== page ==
An expansive recovery room, combined with the preoperative area, is attached to the OR suite, and has room for 20 patients. A large Surgical Intensive Care Unit across the hall may hold up to 16 patients, and is equipped with the most sophisticated physiological monitoring equipment.
The Atrium Pavilion houses the majority of the former Boston University Medical Center Hospital's patient beds. The medical specialties located in this modern facility, as well as such centralized support services as the Laser Center and Imaging Department (which includes the Departments of Radiology and Nuclear Medicine, ultrasound facilities, and facilities for such special procedures as CT scan and MRI imaging) all complement the surgical facilities.
The Progressive Care Unit (PCU) is a 27-bed unit of which 17 beds are surgical telemetry beds and 10 are progressive care beds. Patient care is supported by a state-of-the-art cardiac monitoring system. The PCU beds are equipped with bedside monitoring capable of both cardiac and pressure monitoring.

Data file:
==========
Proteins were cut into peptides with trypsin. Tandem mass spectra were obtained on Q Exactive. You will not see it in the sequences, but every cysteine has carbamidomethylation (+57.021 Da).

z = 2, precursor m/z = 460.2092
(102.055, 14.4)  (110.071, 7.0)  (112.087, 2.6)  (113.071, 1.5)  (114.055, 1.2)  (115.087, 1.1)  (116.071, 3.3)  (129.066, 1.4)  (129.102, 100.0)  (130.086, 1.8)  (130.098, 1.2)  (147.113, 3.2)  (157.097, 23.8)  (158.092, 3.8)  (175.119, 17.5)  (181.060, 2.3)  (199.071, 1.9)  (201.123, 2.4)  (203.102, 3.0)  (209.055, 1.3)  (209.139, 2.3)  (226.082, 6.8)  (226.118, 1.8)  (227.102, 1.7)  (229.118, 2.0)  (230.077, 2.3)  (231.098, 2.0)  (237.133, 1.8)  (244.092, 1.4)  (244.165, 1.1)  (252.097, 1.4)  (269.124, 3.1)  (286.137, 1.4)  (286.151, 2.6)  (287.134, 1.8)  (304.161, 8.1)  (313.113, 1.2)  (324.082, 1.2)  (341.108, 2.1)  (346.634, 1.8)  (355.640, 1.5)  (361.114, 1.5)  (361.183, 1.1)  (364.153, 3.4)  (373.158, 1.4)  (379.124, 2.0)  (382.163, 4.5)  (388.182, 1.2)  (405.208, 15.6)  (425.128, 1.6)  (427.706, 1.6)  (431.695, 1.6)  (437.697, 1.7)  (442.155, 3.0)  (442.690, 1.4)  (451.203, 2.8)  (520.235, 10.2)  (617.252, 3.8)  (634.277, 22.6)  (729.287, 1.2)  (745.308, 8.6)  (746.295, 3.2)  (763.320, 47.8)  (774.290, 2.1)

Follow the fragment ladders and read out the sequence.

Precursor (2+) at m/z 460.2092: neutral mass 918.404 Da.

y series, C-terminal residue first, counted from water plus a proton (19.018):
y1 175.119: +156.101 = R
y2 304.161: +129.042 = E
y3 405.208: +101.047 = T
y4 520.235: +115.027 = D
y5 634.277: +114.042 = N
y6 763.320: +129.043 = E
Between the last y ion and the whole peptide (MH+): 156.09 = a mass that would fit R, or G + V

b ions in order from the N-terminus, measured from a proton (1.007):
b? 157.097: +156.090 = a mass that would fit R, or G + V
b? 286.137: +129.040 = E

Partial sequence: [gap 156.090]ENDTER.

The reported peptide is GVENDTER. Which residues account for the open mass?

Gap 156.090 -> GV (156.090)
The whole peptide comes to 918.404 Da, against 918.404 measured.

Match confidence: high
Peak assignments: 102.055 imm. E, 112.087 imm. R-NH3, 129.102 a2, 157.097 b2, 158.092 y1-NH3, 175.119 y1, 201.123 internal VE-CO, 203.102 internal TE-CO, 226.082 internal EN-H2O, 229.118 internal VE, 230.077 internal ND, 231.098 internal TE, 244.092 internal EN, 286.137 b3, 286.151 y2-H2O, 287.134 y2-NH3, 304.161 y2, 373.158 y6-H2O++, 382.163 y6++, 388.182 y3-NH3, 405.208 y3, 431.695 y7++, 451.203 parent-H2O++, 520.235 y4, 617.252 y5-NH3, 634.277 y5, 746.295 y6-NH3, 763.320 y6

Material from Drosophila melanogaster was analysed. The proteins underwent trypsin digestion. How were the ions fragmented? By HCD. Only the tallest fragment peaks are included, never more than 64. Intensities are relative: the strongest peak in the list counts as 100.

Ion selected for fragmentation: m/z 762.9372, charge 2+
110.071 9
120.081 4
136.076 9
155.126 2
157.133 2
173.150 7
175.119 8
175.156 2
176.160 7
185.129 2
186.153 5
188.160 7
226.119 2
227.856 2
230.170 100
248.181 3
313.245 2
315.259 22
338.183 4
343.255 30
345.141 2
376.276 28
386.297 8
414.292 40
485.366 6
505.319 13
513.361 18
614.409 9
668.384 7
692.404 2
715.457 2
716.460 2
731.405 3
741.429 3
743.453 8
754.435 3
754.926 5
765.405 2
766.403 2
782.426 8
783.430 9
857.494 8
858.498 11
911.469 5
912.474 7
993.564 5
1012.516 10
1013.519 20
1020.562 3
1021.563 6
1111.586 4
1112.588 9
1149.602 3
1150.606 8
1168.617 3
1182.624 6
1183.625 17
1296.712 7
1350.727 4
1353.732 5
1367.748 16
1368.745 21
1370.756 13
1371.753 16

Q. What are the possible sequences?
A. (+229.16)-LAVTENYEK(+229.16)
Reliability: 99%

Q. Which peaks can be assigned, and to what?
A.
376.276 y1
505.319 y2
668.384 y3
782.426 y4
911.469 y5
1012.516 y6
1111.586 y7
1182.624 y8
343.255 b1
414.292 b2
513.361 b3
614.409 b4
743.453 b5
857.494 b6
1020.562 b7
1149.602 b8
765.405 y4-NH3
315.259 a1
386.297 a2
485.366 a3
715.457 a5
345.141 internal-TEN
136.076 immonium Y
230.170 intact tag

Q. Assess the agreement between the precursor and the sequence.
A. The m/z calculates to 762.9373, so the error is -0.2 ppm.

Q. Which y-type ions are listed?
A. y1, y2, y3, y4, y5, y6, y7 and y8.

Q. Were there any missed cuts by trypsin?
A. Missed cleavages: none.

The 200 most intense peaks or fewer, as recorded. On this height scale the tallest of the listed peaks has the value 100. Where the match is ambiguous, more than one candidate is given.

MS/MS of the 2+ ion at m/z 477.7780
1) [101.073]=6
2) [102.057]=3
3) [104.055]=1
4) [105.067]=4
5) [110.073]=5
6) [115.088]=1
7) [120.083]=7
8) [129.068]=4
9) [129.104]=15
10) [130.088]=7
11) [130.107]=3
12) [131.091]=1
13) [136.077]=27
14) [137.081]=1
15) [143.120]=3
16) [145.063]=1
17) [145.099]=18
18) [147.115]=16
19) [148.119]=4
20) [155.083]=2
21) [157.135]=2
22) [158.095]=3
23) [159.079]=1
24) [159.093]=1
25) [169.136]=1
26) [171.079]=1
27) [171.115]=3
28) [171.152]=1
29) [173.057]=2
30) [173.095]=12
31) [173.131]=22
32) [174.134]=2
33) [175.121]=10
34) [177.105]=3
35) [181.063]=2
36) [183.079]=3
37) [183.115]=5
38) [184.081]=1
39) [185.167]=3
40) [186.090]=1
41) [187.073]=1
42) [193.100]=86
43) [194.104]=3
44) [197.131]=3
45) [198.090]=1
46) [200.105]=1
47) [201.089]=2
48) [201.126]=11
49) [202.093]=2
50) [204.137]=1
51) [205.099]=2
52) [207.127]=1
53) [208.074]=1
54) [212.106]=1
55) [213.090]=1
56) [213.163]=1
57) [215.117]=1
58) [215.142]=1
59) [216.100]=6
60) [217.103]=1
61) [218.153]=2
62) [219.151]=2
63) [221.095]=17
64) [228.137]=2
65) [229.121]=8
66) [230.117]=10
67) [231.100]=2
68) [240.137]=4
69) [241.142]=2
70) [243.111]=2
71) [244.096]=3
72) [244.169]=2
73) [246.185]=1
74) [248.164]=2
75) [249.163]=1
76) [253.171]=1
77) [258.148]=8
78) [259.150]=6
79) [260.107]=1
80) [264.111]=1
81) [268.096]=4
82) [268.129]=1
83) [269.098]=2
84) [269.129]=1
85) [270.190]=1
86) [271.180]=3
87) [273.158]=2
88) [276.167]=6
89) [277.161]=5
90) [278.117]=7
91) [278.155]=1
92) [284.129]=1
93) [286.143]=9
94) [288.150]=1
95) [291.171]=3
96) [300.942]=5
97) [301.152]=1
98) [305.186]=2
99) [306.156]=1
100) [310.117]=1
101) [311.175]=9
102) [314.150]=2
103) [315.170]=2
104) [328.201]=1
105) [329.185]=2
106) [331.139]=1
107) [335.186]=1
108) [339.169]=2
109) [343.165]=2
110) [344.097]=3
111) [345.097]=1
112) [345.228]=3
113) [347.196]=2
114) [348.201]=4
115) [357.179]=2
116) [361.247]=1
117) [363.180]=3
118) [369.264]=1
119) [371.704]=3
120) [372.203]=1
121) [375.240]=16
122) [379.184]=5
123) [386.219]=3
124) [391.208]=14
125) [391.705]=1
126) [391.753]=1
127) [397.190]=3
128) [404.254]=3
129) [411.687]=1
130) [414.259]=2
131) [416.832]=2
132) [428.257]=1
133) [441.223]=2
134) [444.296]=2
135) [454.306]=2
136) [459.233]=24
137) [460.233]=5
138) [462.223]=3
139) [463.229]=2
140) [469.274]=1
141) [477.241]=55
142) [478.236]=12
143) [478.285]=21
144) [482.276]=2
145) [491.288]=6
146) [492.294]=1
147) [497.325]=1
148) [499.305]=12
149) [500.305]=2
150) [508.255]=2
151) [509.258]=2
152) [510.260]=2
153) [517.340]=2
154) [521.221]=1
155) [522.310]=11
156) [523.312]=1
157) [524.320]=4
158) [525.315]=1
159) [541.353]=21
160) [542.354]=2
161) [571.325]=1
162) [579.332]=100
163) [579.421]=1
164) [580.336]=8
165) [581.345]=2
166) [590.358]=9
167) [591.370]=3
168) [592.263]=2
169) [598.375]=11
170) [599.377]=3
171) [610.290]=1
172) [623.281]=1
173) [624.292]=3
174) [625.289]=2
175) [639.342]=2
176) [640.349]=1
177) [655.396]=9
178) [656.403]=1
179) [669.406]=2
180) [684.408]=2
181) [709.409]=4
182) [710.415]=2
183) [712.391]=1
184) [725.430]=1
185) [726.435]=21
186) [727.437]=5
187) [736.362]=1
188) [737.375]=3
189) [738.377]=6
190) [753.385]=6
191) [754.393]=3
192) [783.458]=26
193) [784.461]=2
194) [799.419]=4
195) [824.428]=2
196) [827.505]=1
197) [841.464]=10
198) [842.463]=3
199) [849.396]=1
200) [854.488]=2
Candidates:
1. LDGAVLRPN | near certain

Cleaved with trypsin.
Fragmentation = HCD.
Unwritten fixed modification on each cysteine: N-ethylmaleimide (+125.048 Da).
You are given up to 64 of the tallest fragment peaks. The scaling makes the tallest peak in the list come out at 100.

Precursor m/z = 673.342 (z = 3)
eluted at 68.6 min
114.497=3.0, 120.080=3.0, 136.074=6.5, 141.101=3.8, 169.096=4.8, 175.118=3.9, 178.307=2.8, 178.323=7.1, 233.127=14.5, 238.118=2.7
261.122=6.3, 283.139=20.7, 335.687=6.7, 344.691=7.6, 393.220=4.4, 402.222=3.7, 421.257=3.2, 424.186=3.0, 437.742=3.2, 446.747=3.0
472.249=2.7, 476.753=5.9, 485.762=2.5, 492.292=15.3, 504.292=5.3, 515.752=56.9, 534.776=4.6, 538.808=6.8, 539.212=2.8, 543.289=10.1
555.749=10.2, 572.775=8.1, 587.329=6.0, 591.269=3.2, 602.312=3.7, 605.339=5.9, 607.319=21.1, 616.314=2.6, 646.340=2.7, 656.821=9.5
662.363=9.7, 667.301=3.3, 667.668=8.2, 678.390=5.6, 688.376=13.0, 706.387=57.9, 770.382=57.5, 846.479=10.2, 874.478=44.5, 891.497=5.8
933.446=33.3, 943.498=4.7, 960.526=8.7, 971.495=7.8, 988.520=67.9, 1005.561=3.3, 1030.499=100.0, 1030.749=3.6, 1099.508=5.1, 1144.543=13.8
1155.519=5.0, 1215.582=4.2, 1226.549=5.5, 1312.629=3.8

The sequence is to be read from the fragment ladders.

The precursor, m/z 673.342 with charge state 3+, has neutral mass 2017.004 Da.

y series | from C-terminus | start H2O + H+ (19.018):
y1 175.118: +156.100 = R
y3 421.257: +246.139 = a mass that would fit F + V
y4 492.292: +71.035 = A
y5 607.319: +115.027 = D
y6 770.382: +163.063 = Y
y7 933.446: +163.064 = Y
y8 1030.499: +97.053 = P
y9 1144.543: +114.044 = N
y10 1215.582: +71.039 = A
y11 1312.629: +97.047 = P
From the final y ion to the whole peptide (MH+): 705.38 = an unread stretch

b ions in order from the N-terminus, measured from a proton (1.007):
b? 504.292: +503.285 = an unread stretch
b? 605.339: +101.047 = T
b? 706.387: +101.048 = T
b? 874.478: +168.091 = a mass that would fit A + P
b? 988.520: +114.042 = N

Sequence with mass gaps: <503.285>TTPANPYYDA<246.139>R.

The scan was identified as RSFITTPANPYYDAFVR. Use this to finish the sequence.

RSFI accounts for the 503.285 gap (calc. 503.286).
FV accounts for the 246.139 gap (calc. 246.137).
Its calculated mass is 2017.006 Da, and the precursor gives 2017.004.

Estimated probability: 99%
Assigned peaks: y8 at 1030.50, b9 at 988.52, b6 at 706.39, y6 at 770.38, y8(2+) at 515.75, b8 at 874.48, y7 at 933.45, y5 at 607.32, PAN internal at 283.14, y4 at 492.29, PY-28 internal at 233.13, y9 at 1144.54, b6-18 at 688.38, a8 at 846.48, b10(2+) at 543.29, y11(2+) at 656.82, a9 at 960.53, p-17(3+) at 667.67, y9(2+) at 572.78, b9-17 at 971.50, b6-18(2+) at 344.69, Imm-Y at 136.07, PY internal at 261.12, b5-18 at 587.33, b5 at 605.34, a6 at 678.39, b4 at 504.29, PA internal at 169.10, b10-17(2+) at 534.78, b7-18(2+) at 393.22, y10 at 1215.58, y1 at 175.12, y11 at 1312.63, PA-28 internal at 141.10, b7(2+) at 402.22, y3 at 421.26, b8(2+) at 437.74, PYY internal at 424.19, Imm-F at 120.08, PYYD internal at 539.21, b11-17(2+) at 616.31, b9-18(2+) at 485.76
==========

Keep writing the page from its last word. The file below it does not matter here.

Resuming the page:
Boston Medical Center is a private, not-for-profit, 547 licensed bed, academic medical center. Emphasizing community-based care, the hospital's mission is to provide consistently excellent and accessible health services to all. Alliances with Boston's Neighborhood Health Centers and Cardiac Network development should ensure a vibrant clinical environment for resident education in the coming decades.
FOR FURTHER INFORMATION
If you would like additional information on Boston Medical Center's training programs in Cardiac and Thoracic Surgery, please contact:
Dr. Benedict D.T. Daly
The Boston Medical Center
88 East Newton Street
Boston, MA 02118